“I’m serious! Girl, with that great figure and those big, beautiful brown eyes” – I comically bat my eyelids to make my point – “you’re perfect.”
A smile spreads across her face. I place my hand on top of hers. “Lerato, you’ve always been at home in your body. Don’t let anyone take that away from you.”
She looks up and beams at me, this time releasing her braced teeth. Then she grabs her plate, takes a handful or fries and stuffs them into her mouth.
We both laugh.
There’s immediate satisfaction in watching her smile. An incredible feeling of peace washes over me. I know that both our problems aren’t completely resolved by this moment of vulnerability but this talk had given me so much clarity.
I cannot speak for the future, but for now I’m certain I want to put the procedure on hold. I want to come into this youth group every day making these young people feel like they’re valued and worthy, even if it’s just with one small compliment that affirms them.
If, in future, I decide to get the dental crowns, then that’s also okay. Because as much as I’m passionate about helping these young people grow more confident and sure of their innate self-worth, my mental health and happiness matter too.
“Selfie!” Sihle says in the car park as we’re about to drive off home in our separate directions that afternoon. Reluctantly I stop, preparing to strike a pose.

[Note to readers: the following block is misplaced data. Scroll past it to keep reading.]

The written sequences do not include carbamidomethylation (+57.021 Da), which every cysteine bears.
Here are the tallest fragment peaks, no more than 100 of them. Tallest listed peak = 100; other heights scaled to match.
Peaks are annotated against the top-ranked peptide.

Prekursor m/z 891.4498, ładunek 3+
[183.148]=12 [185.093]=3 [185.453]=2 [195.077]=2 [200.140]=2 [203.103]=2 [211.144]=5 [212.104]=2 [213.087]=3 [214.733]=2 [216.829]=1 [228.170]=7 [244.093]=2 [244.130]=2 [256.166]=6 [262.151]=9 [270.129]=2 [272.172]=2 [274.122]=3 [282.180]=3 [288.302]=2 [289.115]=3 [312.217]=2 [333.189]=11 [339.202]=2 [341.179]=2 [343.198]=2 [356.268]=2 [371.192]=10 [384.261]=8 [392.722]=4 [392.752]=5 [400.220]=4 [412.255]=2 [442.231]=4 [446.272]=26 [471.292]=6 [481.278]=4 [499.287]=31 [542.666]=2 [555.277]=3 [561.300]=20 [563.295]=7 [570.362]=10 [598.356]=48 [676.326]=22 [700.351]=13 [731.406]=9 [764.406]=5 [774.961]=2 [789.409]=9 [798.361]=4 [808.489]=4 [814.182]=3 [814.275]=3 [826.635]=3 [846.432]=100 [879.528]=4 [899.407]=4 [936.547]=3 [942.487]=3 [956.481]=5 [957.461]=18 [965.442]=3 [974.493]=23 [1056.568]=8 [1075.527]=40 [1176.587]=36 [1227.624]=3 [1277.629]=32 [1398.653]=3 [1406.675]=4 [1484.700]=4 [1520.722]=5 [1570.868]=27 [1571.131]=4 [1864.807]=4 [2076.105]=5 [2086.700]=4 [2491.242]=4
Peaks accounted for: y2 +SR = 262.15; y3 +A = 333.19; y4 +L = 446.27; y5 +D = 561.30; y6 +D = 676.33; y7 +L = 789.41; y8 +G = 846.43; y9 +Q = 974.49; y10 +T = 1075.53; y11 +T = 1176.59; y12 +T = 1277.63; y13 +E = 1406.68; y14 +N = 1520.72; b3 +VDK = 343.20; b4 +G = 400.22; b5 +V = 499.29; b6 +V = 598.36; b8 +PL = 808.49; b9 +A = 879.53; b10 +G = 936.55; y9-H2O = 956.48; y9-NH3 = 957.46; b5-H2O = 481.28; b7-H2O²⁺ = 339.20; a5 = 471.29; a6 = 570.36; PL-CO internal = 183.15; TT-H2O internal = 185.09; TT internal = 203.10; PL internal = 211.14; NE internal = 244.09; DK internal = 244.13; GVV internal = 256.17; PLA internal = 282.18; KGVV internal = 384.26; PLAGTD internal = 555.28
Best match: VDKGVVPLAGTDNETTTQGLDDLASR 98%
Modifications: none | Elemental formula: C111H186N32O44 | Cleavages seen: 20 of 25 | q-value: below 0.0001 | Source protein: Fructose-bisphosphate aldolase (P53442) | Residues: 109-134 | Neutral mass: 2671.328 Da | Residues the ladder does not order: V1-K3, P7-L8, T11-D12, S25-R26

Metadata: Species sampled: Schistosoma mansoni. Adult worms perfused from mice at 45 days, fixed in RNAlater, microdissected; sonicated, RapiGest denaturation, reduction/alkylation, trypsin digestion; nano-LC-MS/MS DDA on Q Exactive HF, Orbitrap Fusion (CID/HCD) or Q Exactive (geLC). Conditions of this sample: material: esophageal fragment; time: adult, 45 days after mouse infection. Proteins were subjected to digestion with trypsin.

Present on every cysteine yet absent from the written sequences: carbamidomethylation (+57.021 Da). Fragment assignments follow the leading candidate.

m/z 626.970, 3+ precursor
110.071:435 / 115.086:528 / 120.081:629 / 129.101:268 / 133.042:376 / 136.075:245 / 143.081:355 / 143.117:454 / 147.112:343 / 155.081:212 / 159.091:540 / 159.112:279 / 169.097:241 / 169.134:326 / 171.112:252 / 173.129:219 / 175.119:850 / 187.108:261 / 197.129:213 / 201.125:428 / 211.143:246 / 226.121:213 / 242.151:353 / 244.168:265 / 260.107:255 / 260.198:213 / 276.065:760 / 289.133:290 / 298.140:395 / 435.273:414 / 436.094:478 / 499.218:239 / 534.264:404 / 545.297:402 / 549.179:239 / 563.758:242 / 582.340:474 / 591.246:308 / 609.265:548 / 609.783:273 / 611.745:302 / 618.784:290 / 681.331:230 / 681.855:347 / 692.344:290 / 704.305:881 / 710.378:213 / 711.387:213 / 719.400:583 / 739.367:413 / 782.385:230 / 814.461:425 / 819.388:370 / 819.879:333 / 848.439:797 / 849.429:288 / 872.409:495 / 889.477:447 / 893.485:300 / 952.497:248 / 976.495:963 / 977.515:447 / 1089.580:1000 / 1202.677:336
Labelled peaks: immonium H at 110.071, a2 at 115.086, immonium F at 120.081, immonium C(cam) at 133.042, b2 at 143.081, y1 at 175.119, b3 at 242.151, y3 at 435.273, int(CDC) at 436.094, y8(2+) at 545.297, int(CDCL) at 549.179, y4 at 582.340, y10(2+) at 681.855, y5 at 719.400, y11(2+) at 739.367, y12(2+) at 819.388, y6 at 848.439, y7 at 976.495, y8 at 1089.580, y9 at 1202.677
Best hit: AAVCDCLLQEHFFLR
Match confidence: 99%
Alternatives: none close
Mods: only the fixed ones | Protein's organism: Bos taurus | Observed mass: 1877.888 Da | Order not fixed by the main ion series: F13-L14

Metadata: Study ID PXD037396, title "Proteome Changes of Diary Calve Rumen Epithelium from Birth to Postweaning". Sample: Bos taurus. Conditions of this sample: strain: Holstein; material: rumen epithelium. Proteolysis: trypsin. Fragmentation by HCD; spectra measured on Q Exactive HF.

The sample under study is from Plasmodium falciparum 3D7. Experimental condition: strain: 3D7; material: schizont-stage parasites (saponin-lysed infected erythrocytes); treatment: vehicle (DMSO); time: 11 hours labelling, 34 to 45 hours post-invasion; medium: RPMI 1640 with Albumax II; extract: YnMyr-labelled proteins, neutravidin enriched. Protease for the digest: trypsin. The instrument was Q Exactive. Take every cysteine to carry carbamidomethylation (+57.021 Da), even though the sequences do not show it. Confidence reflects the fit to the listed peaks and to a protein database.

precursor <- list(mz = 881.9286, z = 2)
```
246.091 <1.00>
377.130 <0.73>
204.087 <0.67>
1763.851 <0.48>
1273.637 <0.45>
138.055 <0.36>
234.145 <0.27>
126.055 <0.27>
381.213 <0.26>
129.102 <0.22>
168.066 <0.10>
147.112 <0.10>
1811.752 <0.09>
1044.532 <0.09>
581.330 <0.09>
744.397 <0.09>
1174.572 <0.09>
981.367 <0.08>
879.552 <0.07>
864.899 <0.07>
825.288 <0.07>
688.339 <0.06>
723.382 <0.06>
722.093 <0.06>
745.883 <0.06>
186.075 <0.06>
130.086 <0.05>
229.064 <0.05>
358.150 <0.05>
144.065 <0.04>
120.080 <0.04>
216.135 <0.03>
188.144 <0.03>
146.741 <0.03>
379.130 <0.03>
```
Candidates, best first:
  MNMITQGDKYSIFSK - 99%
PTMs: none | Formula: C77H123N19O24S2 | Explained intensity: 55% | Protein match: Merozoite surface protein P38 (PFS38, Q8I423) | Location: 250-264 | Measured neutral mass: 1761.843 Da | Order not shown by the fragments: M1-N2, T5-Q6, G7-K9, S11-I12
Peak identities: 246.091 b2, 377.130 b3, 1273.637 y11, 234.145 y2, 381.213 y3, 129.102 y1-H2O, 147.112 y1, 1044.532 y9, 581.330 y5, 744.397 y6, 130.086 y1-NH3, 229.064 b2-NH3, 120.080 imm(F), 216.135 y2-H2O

The anxiety is still there. While I’m at peace with my decision to cancel my dental procedure, the big toothy smile does not come to me naturally.
I realise it will take a while to master the art of smiling without any worries. But, just like any insecurity that anyone has, I know it’s a journey. I’m going to have to learn to fall in love with these flaws.
I wrap my arm around my friend’s shoulder and look into her camera as I get ready to take the selfie. The camera flashes and I reveal the widest and brightest smile I’ve ever shown to the world.
“Beautiful, as always,” Sihle says, admiring the pictures as she swipes through the selfies.
© TSHOLOFELO DIRE
CALLING ALL YOUNG WRITERS!
Do you enjoy writing stories? Enter our competition and you could win R1 000!This Youth Month, YOU is inviting writers between the ages of nine and 12 to send in a 500-word story on one of the following themes: your role model or your dreams for the future.
- Your role model could be anyone from your bestie to your sibling or a famous person – even your mom or dad.
- Your dreams for the future could be what you want to do when you grow up or what you hope to see for the world and how it could become a better place.
So put on your thinking caps and get your creative juices flowing – we can’t wait to read your stories! If your story is chosen as the winner, it will be published in YOU and you’ll be R1 000 richer.
To enter, email your 500-word story to firstname.lastname@example.org and also tell us a little about yourself: your name, age, school and what your hobbies are. Use the words “YOU Fiction Youth Month Competition submission” in the email subject line.The second and third runners-up will get their stories published on the YOU website at you.co.za!
Winners will be announced at the end of the month.
THIS COMPETITION IS ONLY OPEN TO PEOPLE BETWEEN THE AGES OF 9-12. THE COMPETITION IS CLOSED TO STAFF (AND THEIR IMMEDIATE FAMILIES) OF MEDIA24 AND THEIR ADVERTISING AGENCIES. THE CLOSING DATE IS 21 JUNE 2021.